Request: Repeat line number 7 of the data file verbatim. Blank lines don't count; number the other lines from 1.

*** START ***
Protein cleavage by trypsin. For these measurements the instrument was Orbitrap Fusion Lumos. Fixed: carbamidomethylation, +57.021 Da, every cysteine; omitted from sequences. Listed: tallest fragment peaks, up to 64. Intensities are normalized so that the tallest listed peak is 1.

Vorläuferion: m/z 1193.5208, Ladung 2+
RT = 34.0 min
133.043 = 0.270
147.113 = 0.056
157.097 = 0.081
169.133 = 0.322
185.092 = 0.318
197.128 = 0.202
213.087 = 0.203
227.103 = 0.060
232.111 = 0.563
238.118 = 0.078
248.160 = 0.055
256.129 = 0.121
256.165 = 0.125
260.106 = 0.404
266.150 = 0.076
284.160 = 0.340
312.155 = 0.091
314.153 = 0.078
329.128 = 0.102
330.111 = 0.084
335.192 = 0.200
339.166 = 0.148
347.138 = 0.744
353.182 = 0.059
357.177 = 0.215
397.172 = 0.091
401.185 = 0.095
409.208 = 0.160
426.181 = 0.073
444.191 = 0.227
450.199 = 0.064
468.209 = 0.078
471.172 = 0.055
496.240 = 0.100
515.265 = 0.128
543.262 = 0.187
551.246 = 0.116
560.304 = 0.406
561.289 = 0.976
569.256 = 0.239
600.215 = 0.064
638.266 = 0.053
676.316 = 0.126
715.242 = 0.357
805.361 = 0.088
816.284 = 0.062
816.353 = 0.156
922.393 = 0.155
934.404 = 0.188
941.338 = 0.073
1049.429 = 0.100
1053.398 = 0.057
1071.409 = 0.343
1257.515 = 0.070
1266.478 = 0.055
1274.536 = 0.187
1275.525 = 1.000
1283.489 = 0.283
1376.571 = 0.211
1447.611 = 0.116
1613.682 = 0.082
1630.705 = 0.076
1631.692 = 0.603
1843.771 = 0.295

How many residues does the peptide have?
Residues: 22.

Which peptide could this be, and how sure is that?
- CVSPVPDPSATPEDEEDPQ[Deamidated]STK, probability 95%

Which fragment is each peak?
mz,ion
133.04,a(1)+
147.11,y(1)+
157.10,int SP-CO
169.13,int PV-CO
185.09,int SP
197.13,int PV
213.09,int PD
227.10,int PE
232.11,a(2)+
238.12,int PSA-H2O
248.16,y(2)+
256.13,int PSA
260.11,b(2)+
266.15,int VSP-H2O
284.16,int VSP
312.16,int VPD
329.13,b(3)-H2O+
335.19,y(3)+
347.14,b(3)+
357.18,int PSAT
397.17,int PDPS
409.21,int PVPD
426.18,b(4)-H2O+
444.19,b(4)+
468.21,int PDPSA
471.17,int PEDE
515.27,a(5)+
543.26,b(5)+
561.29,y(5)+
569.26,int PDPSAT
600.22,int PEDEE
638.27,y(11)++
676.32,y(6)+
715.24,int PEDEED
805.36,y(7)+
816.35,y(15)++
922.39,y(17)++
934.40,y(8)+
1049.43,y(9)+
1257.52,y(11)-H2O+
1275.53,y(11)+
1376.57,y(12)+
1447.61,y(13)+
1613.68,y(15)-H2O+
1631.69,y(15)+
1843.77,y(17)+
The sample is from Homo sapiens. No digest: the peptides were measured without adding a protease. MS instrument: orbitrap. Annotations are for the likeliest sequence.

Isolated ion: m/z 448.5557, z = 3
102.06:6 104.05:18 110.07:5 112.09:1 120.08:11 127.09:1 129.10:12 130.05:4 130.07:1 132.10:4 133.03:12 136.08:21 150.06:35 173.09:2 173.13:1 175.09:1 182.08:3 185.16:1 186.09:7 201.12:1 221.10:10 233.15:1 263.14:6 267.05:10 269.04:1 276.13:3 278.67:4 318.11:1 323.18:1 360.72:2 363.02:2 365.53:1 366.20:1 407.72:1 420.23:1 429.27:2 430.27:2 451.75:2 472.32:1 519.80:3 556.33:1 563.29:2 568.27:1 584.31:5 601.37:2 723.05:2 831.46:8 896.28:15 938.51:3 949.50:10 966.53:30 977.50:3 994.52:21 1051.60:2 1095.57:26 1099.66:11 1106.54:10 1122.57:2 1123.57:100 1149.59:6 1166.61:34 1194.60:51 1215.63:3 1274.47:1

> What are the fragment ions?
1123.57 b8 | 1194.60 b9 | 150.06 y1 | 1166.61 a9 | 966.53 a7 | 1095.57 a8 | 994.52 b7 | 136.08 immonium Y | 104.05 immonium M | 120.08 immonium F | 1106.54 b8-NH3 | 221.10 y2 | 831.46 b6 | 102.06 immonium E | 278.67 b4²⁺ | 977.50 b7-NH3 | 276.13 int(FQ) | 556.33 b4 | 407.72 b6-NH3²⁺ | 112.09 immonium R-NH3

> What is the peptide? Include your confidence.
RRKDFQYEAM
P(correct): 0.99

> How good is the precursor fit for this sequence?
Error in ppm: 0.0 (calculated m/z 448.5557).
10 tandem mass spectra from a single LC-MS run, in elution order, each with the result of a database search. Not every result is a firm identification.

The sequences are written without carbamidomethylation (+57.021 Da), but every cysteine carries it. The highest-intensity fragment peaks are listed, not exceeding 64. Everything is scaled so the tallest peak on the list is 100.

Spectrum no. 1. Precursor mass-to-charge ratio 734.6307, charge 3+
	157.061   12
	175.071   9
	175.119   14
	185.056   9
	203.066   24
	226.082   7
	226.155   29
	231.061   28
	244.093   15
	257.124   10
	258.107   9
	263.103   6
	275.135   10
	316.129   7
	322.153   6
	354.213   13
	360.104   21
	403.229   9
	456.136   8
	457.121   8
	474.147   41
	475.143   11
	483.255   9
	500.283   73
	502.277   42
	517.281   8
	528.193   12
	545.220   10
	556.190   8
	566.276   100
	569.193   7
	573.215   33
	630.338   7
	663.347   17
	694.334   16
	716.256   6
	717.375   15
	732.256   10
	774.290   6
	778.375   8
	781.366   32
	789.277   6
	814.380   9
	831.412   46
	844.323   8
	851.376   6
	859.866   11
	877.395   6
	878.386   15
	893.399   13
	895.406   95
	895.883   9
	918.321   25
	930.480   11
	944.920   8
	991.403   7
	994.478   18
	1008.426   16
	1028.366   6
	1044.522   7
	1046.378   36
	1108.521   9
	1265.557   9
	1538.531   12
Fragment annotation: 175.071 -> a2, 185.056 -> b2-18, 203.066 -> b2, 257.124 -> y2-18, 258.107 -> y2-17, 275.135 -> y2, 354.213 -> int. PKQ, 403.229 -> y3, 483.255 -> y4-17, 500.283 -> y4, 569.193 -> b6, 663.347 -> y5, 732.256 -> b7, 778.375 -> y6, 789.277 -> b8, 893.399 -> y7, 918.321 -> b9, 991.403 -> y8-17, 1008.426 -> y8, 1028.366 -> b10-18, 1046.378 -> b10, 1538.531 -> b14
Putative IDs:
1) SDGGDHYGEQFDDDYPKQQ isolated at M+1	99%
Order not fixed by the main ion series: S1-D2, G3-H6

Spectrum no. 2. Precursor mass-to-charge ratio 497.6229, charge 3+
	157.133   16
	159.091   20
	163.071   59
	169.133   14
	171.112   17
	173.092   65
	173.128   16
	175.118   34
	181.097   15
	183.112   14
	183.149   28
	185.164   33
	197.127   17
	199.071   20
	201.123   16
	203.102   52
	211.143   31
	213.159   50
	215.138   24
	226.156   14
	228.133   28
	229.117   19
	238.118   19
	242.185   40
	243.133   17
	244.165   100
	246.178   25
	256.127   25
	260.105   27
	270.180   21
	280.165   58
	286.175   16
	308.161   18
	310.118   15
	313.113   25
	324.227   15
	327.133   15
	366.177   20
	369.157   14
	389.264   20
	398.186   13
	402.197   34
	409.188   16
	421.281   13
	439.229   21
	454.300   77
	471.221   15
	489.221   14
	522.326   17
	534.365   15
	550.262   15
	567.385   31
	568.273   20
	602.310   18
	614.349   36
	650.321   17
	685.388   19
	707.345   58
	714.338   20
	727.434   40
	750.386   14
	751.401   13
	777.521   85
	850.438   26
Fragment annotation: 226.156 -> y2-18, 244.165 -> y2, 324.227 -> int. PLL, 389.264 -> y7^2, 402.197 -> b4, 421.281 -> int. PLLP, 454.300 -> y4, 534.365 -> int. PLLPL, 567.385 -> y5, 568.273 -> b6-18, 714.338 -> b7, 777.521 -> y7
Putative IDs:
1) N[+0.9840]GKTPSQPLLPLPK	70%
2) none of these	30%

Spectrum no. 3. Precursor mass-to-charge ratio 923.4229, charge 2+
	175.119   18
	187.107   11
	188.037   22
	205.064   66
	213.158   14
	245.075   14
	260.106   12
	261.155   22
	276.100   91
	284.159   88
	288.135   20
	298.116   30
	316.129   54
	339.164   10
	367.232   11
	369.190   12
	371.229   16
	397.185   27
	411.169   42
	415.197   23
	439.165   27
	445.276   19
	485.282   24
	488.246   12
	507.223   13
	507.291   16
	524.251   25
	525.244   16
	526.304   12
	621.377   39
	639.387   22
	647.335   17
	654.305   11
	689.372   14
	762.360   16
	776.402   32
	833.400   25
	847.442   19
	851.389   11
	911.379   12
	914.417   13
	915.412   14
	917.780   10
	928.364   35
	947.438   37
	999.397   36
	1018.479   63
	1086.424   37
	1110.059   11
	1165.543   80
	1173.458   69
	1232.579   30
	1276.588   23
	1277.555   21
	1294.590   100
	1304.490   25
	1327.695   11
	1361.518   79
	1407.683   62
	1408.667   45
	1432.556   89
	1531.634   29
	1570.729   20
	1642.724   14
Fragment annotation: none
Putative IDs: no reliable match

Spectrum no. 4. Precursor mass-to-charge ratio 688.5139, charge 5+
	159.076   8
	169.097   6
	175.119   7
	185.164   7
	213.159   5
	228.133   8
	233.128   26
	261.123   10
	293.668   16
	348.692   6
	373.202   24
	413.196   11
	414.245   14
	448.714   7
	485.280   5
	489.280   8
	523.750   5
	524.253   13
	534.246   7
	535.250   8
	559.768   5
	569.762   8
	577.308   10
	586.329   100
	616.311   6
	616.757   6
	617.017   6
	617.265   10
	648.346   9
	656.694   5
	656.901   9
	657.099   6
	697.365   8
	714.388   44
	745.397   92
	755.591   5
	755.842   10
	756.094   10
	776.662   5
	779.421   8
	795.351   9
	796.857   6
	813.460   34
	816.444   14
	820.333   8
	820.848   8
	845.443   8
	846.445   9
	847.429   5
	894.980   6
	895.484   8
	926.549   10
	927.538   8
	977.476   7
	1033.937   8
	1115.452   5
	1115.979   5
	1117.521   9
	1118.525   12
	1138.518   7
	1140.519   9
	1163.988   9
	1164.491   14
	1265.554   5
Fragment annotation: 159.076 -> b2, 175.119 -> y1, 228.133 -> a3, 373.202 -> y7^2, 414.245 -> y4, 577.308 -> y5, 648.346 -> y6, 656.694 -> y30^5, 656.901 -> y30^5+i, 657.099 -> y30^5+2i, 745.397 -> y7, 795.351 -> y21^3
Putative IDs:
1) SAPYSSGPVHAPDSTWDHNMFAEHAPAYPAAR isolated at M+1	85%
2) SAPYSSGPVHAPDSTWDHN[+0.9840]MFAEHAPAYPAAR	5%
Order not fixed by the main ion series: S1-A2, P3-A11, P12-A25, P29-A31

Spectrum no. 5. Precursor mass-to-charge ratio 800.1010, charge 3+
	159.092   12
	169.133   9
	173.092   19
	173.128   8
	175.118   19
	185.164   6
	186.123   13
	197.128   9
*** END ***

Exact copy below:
169.133 = 0.322